The True Queen takes place two years after Sorcerer to the Crown. It is a standalone novel about two magically-cursed sisters from the Malayan isle of Janda Baik. The book is a separate story and follows new characters not found in the Sorceress Royal’s tale. But, it is beneficial, and perhaps more enjoyable, to have read Sorcerer to the Crown prior to undertaking The True Queen. Regardless, Zen Cho masterfully weaves another tale that touches on issues of race but mostly focuses on the importance of sisterhood, friendship, and acceptance of self. Plus, there are more dragons. Or as Zen Cho puts it:

 “Hijinks with Dragons (my brand)”

If you’re a fan of magical fantasy, fully developed characters who continue to grow, mysteries, adventure, and of course dragons, make sure to check out the excerpt and pre-order your copy of The True Queen.
Was this review helpful?
Sorcerer to the Crown was one of my favorite books of 2015. From the joint review Lou and I did at The Book Pushers in 2015, it’s pretty obvious that it was one of her favorites too. The hoped for sequel has been on my most anticipated list ever since.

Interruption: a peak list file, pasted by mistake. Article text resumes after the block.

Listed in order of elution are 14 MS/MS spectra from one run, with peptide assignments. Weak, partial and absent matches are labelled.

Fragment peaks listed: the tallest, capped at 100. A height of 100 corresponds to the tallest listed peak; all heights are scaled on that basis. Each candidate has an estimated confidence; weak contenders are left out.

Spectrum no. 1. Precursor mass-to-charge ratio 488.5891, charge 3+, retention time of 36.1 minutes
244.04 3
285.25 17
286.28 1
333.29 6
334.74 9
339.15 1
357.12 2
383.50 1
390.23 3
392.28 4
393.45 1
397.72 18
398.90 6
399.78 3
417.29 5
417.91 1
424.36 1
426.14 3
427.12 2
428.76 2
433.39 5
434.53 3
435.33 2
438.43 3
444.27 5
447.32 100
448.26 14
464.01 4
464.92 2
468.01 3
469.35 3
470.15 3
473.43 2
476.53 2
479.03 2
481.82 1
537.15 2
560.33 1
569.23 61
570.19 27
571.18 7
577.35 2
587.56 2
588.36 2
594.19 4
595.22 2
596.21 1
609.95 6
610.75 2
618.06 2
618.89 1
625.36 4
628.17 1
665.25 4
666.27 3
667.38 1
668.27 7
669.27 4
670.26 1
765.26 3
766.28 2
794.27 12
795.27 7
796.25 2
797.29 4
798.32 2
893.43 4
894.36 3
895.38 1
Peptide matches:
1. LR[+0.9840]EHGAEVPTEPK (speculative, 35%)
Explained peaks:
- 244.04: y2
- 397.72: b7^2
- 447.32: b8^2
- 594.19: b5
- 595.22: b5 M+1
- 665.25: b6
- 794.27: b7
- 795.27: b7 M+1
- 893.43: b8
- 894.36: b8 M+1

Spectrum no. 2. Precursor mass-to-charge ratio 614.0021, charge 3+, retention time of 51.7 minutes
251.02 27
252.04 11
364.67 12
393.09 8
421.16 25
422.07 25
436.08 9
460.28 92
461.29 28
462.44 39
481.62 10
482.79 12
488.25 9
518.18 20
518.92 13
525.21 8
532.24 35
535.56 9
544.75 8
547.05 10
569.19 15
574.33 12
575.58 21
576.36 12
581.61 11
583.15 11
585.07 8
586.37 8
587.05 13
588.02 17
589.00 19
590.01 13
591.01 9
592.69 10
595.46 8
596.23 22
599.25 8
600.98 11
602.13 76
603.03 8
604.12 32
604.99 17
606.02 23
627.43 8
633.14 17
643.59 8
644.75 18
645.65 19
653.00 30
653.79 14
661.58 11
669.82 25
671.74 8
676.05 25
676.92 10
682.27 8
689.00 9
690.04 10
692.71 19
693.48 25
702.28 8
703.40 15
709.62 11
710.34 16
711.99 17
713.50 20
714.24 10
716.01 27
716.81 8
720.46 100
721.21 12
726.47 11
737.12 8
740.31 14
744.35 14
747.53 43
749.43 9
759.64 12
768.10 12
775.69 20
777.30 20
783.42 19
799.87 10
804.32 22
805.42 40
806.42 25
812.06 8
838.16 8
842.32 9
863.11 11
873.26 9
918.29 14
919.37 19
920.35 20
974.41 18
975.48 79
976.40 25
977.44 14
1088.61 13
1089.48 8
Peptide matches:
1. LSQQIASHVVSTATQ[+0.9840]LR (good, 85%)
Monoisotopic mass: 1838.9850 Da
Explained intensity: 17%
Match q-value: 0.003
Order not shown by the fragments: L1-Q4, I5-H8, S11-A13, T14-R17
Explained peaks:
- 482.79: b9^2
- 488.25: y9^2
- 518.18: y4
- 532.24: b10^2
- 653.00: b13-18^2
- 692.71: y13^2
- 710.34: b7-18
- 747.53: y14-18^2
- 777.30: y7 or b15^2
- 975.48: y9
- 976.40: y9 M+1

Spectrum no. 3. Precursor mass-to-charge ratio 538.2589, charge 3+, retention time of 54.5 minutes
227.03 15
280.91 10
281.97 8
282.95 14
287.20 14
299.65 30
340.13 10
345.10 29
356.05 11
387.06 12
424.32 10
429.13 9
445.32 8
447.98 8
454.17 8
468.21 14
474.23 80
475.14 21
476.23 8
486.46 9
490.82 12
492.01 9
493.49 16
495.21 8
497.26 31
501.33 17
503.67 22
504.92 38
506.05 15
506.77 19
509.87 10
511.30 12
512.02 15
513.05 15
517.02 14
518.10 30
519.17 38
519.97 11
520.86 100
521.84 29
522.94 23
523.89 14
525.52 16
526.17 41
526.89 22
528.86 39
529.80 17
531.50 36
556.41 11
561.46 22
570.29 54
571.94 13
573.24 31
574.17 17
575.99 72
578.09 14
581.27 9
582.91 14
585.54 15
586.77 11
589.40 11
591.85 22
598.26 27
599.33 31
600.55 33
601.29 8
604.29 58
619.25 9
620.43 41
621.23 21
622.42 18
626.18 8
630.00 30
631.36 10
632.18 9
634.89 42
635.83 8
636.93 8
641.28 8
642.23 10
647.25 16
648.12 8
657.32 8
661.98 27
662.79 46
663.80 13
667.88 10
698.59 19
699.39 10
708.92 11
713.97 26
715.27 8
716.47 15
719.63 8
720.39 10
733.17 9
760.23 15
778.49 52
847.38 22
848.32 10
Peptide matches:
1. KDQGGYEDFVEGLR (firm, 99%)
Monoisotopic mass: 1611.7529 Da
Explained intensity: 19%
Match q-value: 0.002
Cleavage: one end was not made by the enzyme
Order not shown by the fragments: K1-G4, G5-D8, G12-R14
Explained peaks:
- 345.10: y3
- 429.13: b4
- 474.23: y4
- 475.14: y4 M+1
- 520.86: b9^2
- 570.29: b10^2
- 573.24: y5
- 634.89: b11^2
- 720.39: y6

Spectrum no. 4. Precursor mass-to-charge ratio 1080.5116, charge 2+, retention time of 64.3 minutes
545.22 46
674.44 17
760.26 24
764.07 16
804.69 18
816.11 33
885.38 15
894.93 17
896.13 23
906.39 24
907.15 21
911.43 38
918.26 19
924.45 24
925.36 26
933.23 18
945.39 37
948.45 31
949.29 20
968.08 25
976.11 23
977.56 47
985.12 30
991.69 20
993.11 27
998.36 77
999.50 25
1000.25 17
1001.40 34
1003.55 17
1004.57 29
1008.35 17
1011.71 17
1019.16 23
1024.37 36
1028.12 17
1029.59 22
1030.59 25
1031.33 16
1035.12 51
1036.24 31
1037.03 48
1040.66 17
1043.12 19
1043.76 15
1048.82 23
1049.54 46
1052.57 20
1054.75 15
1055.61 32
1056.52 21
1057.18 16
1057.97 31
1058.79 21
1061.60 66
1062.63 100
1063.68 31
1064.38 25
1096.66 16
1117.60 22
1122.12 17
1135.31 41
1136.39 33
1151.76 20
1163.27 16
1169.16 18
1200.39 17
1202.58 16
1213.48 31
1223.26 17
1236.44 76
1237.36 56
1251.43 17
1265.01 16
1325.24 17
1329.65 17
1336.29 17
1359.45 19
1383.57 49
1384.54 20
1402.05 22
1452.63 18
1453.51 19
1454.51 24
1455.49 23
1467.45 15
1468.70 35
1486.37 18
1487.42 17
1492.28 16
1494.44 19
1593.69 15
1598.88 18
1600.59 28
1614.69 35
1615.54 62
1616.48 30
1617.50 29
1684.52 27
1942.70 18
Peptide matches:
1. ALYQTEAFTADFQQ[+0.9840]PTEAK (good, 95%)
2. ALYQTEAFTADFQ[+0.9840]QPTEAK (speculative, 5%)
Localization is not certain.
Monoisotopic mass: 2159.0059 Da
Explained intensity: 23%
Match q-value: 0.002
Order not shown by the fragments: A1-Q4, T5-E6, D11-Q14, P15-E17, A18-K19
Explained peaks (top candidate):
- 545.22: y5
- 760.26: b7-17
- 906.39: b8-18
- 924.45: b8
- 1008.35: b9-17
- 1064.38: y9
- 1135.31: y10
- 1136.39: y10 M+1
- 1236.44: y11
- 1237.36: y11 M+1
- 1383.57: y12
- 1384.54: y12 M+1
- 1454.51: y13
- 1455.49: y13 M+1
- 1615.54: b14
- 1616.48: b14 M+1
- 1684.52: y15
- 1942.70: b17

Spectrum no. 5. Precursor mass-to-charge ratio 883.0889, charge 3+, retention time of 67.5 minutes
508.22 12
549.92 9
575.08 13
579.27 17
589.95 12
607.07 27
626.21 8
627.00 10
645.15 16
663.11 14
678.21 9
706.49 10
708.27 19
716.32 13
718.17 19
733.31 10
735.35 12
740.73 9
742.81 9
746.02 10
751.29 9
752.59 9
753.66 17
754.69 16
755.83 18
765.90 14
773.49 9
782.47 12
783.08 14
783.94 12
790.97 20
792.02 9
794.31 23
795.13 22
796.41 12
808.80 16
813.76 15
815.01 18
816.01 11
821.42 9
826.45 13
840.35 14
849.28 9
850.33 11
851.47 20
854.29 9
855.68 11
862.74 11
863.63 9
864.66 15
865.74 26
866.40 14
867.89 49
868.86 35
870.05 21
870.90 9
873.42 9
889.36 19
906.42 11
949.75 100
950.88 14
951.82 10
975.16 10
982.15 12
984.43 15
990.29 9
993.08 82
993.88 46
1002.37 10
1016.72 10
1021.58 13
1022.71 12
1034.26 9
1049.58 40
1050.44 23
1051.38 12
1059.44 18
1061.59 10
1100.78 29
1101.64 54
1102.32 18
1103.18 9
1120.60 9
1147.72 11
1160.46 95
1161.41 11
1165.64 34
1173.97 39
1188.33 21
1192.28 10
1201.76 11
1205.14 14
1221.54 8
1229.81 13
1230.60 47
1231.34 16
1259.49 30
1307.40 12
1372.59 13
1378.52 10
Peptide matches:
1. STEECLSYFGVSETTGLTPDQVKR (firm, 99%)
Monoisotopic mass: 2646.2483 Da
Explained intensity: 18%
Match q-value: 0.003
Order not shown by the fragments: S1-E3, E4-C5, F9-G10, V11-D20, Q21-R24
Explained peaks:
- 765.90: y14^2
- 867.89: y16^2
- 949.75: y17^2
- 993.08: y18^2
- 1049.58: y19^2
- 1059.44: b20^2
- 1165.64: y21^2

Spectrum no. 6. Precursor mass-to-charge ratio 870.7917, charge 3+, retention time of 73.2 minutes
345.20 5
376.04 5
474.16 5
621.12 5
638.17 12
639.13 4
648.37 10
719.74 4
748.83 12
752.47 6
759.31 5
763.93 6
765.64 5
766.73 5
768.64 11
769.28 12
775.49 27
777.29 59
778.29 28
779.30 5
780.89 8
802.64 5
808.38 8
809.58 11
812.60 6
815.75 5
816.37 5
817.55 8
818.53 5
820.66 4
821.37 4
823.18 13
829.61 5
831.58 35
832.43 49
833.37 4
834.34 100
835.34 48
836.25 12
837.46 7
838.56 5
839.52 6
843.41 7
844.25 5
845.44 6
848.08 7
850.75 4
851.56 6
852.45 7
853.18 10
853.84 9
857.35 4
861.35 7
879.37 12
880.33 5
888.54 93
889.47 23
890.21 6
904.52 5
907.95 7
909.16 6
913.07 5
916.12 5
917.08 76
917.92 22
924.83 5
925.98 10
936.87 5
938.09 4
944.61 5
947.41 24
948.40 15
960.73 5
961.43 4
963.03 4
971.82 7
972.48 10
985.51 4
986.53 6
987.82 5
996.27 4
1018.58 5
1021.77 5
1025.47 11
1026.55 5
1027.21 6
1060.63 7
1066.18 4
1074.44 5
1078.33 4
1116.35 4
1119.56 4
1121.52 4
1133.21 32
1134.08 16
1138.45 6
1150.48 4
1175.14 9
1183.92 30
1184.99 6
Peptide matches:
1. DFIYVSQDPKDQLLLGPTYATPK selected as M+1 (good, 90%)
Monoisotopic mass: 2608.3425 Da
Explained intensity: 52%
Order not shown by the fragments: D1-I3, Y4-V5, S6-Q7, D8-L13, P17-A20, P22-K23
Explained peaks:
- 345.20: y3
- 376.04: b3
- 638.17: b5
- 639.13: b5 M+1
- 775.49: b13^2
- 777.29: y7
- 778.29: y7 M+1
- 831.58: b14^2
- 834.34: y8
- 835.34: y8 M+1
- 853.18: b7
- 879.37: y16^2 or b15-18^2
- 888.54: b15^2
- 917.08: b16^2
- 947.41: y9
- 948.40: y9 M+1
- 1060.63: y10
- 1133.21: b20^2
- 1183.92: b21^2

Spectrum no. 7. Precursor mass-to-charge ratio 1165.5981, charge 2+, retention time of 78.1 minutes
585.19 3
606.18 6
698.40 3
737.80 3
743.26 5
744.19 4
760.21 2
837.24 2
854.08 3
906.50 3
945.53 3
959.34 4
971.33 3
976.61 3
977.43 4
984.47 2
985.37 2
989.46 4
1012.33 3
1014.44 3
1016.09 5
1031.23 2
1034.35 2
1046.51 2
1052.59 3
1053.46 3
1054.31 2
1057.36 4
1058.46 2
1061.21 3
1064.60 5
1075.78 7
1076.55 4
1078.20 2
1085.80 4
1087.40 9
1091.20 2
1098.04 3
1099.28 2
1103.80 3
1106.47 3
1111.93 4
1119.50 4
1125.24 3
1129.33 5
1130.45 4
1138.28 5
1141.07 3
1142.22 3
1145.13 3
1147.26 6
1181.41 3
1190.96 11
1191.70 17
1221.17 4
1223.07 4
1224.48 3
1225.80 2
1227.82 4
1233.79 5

That long awaited sequel has finally arrived in the manifestation of The True Queen. I wanted to love this book. I expected to love this book. And I’m SO disappointed that I didn’t.

It’s not a bad book. It certainly has some interesting moments. But, and in this case it’s a very large but, it just doesn’t have the same verve as the first. Sorcerer to the Crown was epically readable, because there’s just so much going on from the very first page.

Definitely on the other hand, The True Queen just doesn’t have that compulsive readability.

Instead, the first half of the book plods. It’s slow. Not much seems to happen.

Part of that is that we need to be re-introduced to this world and its characters. 2015 was a long time ago, even if not much time has passed within the series.

But a lot of it is that the protagonists of The True Queen are passive, where the protagonists of Sorcerer to the Crown were both very active participants in the story. Instead, one of the main characters of The True Queen is fridged for a big chunk of the story. And while Sakti is frequently annoying, especially to her sister Muna, she is also the more active of the pair.

Of the sisters, Sakti is proactive – even if usually wrongheaded – while Muna is reactive. Unfortunately, it’s Muna the passive that we end up following for the first half of the story. And while Sakti always overestimates her capabilities, Muna underestimates hers. As a consequence, Sakti is the one who makes things happen – even if they are often the wrong thing.

Muna usually cleans up after Sakti. Without Sakti around to push her, she spends a lot of time waiting for something to happen, for someone to help her, or for the situation to become clear.